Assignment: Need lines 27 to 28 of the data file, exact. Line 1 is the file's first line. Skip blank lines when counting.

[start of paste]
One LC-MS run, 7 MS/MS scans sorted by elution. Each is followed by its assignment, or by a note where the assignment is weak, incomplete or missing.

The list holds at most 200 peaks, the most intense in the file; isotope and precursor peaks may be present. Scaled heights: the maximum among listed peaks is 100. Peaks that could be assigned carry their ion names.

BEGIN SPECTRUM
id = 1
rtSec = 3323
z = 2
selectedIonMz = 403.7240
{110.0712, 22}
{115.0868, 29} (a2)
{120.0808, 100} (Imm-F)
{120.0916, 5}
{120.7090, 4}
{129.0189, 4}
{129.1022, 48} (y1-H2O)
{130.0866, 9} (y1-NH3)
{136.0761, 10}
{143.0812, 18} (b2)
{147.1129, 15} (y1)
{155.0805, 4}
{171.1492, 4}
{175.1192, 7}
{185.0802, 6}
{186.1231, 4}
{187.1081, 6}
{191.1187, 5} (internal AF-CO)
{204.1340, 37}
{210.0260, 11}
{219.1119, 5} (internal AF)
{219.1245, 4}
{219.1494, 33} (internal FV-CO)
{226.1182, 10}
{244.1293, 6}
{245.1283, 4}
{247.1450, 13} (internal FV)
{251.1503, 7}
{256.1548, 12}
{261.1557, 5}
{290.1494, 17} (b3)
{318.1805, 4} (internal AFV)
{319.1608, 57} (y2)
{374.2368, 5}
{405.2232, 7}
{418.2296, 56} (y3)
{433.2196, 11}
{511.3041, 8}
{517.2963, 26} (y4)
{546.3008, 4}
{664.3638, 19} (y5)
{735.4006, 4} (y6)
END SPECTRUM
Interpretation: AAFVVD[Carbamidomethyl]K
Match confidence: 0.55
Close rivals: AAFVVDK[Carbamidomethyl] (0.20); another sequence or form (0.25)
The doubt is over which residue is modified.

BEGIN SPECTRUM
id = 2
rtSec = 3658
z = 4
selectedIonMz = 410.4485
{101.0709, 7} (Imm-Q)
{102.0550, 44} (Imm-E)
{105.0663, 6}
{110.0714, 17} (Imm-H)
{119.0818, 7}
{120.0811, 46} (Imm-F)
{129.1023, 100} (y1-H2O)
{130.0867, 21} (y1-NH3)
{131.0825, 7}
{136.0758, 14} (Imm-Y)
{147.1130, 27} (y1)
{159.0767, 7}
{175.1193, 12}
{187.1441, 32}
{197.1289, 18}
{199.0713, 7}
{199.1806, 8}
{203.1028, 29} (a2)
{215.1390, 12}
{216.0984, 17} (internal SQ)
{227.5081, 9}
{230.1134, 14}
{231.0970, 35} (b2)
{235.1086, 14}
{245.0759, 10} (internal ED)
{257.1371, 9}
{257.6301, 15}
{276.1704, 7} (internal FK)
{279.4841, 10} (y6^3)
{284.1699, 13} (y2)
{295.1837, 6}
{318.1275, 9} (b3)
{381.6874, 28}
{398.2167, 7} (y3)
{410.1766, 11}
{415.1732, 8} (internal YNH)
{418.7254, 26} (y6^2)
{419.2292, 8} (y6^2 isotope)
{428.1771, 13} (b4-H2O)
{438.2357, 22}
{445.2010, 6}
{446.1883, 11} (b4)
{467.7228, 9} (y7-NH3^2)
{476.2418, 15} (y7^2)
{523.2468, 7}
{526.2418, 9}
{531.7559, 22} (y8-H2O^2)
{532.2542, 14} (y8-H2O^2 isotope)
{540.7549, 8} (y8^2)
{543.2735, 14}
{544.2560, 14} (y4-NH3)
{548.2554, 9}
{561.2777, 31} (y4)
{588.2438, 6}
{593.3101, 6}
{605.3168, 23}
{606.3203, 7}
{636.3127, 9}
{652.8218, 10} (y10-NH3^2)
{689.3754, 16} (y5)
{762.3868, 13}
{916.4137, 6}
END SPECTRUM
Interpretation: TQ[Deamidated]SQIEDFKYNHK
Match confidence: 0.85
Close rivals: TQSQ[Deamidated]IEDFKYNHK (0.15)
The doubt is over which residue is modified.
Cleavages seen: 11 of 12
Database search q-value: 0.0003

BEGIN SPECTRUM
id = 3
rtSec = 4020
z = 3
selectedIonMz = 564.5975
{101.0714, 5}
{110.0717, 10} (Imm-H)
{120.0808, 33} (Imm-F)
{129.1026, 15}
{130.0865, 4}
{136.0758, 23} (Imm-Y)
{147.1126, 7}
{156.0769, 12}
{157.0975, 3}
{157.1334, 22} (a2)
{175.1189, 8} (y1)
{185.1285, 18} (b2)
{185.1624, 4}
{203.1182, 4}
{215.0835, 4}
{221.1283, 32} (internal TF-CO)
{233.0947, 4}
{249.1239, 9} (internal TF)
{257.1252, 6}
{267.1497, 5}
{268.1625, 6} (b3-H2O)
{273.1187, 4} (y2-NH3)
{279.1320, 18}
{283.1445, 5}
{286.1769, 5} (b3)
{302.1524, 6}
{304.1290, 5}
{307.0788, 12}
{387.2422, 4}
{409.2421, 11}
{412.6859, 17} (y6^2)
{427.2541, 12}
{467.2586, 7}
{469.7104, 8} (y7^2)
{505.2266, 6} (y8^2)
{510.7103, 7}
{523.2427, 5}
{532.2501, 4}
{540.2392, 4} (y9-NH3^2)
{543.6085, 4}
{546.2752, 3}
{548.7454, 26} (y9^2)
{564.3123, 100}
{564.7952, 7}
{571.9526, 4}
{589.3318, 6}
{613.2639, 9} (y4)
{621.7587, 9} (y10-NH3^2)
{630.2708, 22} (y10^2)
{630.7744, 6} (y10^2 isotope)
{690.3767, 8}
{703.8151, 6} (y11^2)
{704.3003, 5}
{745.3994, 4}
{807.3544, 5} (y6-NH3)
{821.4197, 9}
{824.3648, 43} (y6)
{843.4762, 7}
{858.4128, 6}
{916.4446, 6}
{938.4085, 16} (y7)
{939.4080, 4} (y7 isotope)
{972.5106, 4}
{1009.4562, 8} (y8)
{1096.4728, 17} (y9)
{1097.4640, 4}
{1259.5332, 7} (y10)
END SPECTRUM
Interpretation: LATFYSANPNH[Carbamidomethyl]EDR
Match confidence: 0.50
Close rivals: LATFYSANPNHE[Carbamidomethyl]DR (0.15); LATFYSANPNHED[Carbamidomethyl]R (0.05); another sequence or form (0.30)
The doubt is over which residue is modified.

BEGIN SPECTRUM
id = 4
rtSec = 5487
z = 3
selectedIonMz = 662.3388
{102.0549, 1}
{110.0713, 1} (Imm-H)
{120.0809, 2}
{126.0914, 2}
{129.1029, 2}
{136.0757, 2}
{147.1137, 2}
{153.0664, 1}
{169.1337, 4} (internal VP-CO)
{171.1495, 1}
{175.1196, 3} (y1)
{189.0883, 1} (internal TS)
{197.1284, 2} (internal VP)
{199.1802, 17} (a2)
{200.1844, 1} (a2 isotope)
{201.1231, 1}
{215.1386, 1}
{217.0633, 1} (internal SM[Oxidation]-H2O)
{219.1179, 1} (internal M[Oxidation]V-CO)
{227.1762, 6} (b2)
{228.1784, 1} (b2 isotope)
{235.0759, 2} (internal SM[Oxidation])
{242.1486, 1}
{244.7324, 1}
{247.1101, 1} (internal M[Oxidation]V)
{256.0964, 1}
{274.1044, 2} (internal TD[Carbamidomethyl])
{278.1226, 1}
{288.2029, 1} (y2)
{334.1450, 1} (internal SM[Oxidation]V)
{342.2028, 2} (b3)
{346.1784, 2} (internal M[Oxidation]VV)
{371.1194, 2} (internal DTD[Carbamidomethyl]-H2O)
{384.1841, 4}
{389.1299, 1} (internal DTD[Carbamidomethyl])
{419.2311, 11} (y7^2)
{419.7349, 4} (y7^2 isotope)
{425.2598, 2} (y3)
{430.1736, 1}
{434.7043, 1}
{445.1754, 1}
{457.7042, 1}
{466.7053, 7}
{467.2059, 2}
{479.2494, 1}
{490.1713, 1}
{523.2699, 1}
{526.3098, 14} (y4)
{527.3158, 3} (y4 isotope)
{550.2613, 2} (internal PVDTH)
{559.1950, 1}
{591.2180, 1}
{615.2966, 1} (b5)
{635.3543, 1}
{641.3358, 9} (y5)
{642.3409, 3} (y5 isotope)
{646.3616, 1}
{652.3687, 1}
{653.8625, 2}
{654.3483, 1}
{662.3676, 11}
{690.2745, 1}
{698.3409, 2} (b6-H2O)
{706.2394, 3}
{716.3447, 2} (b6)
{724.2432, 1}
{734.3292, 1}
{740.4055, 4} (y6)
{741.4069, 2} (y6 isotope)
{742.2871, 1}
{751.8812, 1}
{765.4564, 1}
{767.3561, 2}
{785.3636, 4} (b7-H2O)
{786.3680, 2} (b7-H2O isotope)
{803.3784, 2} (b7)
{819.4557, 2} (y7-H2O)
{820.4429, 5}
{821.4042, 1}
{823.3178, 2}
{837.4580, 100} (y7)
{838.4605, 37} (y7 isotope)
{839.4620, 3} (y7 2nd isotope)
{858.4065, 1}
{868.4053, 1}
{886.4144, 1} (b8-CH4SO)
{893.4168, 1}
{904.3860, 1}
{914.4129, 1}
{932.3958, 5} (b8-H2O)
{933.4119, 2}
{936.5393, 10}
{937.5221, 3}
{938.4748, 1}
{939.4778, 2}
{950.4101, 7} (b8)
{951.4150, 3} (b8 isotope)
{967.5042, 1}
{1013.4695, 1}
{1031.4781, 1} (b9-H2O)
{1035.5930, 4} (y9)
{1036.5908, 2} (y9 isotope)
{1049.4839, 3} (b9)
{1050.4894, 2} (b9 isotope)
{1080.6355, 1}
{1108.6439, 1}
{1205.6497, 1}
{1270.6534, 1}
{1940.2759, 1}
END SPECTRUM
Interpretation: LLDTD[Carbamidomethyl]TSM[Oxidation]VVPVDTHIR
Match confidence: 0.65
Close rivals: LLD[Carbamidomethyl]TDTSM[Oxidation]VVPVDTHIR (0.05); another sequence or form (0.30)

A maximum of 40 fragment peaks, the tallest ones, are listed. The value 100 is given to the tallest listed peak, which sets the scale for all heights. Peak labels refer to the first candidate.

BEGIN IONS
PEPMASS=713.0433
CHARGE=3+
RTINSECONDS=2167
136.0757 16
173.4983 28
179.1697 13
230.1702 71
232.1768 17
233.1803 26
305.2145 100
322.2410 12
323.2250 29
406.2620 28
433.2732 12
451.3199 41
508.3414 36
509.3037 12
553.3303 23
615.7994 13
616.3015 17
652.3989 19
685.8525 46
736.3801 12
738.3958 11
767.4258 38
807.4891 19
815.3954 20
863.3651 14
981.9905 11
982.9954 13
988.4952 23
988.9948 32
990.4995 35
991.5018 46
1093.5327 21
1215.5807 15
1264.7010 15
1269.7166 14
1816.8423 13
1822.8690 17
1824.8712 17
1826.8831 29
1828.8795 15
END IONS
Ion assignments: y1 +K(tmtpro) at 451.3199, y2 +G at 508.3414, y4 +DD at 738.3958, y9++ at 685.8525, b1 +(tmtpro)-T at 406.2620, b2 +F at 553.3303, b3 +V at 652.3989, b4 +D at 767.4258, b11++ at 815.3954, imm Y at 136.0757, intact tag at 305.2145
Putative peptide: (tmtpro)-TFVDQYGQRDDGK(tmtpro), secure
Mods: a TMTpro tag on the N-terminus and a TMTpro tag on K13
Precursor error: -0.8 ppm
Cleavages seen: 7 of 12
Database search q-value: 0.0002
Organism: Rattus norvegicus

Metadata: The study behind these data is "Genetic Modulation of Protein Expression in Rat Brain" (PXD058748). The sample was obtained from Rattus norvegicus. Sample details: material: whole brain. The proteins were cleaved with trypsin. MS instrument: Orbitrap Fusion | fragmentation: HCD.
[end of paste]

{210.0260, 11}
{219.1119, 5} (internal AF)